There are strict time limits for filing these lawsuits so it is important for individuals to get prompt legal advice from my firm or any other lawyer specialized in this area of the law.
Set forth below are some of the scientific articles that I have cited in one of the Talc lawsuits I filed in January 2017:
In 1983, a case-control study found a 150% increased risk of ovarian cancer for women who use talcum powder in the genital area. Hartge, P., et al. Talc and Ovarian Cancer. 1983; 250(14):1844.
In 1988, a case control study of 188 women diagnosed with epithelial ovarian cancer and 539 control women found that 52% of the cancer patients habitually used talcum powder on the genital area before their cancer diagnosis. The study showed a 40% increased risk of ovarian cancer in women that used talcum powder on their genital area and the relative risk for talc use between 1 and 9 years, relative to a shorter duration, was 1.6 (p = 0.05). Whittemore AS, et al. Personal and environmental characteristics related to epithelial ovarian cancer. II. Exposures to talcum powder, tobacco, alcohol, and coffee. J. Epidemiol. 1988 Dec; 128(6):1228-40.
A 1989 study looked at 235 women diagnosed with epithelial ovarian cancer and 451 controls, and found a 29% increased risk in ovarian cancer with women who reported genital talcum powder use more than once a week. Booth, M., et al. Risk factors for ovarian cancer: a case-control study. Br J Cancer. 1989 Oct; 60(4):592-8.
In 1992, a case-control study found an 80% increased risk of ovarian cancer in women with more than 10,000 lifetime perineal applications of talc, demonstrating a positive dose-response relationship. Harlow BL, et al. Perineal exposure to talc and ovarian cancer risk. Obstet Gynecol. 1992 Jul; 80(1):19-26.
Another 1992 case-control study reported at 70% increased risk from genital talc use and a 379% significantly increased risk of ovarian cancer in women who used talc on sanitary napkins in their genital area. Rosenblatt, K.A. et al. Mineral fiber exposure and the development of ovarian cancer. Oncol. 1992 Apr; 45(1):20-5.
Yet another case-control study by Yong Chen with 112 diagnosed epithelial ovarian cases and 224 age-matched community controls found an elevated risk for ovarian cancer in women who applied talc-containing dusting powder to the lower abdomen and perineum for longer than 3 months. Yong Chen, et al., Risk Factors for Epithelial Ovarian Cancer in Beijing, China, 21 I Epidemiol. 23-29 (1992).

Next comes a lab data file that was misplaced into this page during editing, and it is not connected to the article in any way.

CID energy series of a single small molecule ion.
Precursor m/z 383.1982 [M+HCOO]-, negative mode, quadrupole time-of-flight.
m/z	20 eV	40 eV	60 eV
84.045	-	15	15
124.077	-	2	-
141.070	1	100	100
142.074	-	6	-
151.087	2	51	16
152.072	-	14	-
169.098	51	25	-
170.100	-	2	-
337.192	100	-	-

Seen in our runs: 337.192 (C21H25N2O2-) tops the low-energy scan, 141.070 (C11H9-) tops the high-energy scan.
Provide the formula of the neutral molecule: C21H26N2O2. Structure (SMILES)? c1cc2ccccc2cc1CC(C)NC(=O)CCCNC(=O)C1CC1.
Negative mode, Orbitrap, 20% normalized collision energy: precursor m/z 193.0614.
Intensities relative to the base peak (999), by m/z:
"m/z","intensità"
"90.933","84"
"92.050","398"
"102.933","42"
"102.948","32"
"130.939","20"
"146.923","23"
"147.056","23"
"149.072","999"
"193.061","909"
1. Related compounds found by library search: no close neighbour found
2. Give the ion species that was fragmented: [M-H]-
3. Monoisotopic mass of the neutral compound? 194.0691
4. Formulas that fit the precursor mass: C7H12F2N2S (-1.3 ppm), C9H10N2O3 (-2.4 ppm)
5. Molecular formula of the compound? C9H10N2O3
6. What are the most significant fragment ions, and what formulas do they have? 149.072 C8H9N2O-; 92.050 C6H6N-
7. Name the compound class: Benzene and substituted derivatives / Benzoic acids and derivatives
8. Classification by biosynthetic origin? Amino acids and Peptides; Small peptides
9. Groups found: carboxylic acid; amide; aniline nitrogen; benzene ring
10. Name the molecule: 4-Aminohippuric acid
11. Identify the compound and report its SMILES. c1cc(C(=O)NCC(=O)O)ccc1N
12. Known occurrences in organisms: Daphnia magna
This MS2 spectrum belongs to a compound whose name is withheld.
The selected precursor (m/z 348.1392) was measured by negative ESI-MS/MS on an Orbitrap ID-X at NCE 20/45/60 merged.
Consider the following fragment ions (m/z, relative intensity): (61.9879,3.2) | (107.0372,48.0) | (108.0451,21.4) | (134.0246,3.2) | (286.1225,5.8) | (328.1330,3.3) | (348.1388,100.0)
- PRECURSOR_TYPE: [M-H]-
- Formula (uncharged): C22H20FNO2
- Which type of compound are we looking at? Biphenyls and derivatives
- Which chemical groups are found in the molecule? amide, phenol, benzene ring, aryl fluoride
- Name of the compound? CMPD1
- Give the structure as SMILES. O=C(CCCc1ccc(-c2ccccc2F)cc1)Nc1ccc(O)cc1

In 1995, the largest study of its kind to date found a 27% increased risk in ovarian cancer for women who regularly use talc in the abdominal or perineal area. Purdie, D., et al. Reproductive and other factors and risk of epithelial ovarian cancer: An Australian case-control study. Survey of Women’s Health Study Group. Int J Cancer. 1995 Sep 15; 60(6):678-84.
In 1996, a case-control study found a statistically significant 97% increased risk of ovarian cancer in women who used what they described as “moderate” or higher use of talc-based powders in their genital area. See Shushan, A., et al. Human menopausal gonadotropin and the risk of epithelial ovarian cancer. Steril. 1996 Jan; 65(1):13-8.
In 1997, a case control study of 313 women with ovarian cancer and 422 without this disease found that the women with cancer were more likely to have applied talcum powder to their external genitalia area. Women who performed any perineal dusting or used genital deodorant spray respectively had a statistically significant 60% to 90% higher risk of developing ovarian cancer. Cook, LS, et al. Perineal powder exposure and the risk of ovarian cancer. J Epidemiol. 1997 Mar 1; 145(5):459-65.
In 1997, a case-control study involving over 1,000 women found a statistically significant increased risk of 42% for ovarian cancer for women who applied talc directly or via sanitary napkins to their perineal area. Chang, S, et al. Perineal talc exposure and risk of ovarian carcinoma. 1997 Jun 15; 79(12):2396-401.